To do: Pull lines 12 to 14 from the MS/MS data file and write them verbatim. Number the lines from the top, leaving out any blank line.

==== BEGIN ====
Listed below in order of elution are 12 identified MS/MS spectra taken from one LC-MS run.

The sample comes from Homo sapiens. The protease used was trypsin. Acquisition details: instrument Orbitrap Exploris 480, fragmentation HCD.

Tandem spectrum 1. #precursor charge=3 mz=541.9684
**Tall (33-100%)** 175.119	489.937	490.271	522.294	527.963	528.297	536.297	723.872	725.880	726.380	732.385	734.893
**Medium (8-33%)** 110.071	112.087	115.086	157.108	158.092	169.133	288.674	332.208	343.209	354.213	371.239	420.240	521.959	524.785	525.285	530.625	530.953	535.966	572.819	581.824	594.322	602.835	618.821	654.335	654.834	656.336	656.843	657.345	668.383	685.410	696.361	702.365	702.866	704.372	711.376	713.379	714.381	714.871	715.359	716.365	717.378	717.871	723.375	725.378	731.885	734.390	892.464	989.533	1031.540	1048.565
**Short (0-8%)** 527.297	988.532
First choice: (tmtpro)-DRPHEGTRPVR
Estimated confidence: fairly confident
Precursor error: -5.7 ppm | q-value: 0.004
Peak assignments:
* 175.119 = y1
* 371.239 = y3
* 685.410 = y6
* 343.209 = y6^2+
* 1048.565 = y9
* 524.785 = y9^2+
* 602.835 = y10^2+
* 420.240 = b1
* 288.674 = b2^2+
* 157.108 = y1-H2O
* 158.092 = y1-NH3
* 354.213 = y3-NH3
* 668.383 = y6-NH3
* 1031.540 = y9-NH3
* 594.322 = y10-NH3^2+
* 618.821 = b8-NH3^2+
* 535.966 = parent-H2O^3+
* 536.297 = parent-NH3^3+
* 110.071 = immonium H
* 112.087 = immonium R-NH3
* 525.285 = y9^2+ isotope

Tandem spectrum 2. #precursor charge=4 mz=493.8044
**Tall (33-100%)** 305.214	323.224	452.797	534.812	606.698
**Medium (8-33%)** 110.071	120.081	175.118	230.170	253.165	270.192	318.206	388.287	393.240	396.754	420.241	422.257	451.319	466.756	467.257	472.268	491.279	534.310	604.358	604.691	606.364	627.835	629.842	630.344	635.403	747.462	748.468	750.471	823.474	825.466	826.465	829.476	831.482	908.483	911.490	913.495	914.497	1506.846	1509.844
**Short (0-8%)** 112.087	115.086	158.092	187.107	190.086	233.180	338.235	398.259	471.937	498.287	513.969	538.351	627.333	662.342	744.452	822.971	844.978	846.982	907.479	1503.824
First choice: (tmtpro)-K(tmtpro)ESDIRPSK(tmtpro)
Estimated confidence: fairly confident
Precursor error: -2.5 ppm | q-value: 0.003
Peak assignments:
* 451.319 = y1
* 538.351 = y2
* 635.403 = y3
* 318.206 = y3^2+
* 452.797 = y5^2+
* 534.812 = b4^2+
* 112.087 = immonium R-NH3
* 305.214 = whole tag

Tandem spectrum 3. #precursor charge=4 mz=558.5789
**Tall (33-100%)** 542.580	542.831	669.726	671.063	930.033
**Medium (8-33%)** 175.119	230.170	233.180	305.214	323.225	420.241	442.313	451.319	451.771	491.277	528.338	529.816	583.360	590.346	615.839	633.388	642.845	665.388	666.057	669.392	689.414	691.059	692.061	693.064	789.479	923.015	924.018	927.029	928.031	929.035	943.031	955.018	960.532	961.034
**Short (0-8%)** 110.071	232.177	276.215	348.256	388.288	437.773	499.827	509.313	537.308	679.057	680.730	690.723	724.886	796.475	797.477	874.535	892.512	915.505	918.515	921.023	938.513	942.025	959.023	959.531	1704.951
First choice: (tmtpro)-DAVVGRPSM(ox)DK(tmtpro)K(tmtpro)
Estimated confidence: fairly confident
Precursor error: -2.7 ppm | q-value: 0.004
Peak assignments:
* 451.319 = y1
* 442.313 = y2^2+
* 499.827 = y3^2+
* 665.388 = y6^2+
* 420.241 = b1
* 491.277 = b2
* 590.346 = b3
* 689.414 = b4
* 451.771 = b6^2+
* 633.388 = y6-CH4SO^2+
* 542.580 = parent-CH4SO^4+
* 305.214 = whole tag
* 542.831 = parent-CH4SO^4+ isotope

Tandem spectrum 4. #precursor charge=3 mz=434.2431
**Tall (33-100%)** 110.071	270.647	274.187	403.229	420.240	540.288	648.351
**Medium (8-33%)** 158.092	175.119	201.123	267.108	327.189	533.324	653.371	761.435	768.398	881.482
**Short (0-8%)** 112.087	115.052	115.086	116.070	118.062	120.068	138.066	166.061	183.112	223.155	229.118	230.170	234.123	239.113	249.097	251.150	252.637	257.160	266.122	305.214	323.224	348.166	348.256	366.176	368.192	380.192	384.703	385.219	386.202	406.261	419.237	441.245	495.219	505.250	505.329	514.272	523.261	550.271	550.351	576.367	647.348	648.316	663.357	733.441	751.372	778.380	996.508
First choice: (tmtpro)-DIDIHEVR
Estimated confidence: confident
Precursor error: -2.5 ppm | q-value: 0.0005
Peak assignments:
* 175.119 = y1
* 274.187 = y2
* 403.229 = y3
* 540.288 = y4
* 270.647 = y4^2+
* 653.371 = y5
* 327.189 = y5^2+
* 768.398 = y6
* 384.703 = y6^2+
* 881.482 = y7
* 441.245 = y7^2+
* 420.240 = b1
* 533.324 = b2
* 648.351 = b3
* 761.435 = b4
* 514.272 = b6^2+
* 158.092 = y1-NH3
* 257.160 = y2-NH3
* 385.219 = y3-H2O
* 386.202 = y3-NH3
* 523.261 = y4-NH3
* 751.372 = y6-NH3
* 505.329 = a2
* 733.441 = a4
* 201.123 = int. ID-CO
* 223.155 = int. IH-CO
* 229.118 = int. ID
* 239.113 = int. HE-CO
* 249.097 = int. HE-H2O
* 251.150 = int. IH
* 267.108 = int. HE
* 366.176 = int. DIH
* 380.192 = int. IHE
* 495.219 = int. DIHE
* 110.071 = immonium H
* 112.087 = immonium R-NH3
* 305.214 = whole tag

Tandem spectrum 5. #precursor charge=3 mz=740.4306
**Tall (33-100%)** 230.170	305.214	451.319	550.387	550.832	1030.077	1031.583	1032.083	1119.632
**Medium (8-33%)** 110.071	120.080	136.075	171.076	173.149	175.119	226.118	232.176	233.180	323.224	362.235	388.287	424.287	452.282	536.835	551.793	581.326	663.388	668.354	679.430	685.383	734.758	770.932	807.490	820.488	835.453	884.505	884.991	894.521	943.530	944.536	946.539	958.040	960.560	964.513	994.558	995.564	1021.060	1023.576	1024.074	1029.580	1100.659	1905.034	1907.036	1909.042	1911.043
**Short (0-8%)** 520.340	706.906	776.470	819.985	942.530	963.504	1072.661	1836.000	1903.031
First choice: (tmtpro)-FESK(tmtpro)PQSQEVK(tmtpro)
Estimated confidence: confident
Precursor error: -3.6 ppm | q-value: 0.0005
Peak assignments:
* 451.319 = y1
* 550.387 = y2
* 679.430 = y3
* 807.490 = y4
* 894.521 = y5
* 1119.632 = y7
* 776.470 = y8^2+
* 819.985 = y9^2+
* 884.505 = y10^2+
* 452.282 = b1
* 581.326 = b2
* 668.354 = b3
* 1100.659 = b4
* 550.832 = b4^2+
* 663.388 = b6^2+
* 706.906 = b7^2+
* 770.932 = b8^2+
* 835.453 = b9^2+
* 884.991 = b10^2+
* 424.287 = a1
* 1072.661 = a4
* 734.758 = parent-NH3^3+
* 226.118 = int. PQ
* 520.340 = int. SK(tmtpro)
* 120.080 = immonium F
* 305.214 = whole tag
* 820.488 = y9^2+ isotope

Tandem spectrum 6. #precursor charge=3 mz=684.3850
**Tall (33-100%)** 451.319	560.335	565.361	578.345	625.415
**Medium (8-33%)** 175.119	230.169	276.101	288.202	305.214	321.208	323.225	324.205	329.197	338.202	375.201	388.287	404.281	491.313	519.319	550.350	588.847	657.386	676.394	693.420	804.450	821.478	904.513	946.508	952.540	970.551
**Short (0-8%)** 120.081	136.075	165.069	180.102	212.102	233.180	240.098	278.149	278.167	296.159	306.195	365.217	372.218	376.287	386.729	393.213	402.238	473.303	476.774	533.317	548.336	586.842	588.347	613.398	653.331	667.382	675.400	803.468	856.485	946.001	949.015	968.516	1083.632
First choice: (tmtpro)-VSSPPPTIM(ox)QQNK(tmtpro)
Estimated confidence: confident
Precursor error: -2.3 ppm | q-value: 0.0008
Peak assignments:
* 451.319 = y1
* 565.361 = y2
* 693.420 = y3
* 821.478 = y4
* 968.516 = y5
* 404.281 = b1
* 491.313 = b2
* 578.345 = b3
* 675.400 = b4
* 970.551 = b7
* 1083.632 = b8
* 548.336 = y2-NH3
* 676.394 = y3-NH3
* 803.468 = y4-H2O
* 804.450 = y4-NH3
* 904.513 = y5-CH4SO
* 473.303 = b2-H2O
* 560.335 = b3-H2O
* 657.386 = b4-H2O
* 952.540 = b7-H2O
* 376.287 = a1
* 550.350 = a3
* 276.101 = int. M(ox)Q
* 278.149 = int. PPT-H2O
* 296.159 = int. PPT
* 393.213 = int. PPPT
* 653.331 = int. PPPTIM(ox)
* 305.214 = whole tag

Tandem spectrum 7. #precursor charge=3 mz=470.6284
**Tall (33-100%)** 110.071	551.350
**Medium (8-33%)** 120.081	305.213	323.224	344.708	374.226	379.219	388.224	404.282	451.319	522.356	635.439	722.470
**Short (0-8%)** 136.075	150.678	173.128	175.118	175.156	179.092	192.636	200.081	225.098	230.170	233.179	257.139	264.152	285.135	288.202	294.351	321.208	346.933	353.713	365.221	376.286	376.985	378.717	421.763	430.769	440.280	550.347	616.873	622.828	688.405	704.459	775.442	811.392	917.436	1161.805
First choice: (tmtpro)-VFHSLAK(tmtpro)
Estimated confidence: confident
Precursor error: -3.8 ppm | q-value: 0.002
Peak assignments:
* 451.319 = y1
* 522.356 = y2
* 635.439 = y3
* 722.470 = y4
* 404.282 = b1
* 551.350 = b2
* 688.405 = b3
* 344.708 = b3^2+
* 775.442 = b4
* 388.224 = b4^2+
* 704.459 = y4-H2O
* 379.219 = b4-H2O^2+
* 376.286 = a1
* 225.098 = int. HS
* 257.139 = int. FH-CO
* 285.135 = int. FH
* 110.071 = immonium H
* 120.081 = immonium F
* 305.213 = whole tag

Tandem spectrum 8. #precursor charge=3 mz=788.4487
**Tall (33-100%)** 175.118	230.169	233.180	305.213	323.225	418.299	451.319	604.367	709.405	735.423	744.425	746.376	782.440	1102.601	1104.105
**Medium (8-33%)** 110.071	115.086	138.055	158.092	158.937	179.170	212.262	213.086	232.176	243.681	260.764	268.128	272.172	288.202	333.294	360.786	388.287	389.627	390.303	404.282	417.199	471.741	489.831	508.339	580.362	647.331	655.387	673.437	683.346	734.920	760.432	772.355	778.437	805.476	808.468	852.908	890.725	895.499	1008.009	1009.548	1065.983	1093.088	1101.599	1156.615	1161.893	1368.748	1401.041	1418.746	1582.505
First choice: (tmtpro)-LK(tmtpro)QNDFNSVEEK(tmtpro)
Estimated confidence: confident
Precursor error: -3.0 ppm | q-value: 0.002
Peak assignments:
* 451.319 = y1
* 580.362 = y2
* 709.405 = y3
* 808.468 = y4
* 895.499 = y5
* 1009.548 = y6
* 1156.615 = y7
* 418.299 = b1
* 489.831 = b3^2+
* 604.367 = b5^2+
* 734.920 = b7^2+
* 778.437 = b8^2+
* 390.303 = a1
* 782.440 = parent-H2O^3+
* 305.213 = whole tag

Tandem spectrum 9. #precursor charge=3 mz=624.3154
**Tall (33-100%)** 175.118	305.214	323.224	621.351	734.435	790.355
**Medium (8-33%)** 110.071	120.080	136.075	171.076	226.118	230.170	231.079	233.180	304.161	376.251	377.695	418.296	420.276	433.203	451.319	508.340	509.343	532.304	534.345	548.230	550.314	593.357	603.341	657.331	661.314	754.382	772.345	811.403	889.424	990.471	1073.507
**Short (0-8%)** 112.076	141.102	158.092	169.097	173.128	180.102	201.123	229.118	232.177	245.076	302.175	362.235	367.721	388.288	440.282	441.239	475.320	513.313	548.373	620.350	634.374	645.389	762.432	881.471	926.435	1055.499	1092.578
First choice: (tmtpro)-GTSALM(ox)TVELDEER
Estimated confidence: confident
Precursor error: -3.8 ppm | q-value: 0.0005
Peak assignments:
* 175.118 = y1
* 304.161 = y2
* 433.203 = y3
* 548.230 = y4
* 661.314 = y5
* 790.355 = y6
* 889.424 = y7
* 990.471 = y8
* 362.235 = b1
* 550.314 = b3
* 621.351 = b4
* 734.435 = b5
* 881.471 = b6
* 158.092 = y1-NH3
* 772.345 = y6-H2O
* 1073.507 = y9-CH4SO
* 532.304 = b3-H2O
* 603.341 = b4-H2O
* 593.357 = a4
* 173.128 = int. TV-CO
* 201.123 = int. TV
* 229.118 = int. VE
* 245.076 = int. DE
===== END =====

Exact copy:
* 371.239 = y3
* 685.410 = y6
* 343.209 = y6^2+